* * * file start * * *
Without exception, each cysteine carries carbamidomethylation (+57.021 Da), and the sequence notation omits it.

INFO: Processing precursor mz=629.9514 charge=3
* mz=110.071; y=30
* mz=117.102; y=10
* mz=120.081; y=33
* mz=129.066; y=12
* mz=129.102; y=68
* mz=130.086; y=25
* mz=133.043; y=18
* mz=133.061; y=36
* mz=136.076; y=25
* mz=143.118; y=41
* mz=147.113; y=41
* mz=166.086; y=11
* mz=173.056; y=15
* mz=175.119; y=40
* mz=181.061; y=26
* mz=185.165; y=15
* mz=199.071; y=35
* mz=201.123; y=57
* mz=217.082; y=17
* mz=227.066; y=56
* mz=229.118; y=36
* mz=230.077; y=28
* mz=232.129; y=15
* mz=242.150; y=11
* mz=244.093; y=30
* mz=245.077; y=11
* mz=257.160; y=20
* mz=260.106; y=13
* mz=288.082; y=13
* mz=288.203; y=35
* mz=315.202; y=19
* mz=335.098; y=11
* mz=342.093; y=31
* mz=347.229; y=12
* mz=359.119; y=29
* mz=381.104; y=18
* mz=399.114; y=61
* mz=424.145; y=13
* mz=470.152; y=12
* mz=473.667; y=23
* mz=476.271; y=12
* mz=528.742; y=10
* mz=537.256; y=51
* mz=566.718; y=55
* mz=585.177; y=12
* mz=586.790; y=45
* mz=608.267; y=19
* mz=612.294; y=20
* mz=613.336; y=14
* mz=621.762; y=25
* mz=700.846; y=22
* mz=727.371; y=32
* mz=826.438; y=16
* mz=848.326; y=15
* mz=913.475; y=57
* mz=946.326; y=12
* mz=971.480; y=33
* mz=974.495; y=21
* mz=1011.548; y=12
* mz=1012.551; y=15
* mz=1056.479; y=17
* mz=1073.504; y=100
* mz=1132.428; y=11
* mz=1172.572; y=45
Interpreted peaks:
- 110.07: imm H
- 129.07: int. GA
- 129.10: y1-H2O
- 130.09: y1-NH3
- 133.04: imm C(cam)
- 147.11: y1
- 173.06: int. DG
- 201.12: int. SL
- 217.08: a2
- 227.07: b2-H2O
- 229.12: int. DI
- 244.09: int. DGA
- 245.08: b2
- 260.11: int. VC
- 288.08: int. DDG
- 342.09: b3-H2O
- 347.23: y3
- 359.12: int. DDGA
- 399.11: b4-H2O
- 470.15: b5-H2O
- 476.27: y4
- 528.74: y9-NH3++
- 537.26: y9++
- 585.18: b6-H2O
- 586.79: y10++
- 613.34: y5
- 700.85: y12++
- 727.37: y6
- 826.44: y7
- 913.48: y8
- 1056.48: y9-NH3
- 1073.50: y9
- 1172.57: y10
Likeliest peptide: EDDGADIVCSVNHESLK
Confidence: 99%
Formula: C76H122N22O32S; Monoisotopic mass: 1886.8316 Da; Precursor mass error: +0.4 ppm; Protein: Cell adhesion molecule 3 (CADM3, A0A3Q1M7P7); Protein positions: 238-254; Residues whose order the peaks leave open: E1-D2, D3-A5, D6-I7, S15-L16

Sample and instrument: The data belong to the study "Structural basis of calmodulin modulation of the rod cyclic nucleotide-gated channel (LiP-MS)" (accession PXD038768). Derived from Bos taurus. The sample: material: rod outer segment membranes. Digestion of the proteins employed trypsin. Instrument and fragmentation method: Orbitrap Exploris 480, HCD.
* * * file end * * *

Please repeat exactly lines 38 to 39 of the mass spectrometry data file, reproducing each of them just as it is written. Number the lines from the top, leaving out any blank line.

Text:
* mz=381.104; y=18
* mz=399.114; y=61